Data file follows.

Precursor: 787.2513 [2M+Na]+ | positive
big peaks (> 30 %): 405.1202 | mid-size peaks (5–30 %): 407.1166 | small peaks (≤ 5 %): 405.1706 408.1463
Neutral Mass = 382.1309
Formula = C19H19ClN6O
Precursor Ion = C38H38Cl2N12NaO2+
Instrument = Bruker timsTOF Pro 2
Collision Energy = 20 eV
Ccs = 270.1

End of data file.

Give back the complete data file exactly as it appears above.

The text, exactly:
Precursor: 787.2513 [2M+Na]+ | positive
big peaks (> 30 %): 405.1202 | mid-size peaks (5–30 %): 407.1166 | small peaks (≤ 5 %): 405.1706 408.1463
Neutral Mass = 382.1309
Formula = C19H19ClN6O
Precursor Ion = C38H38Cl2N12NaO2+
Instrument = Bruker timsTOF Pro 2
Collision Energy = 20 eV
Ccs = 270.1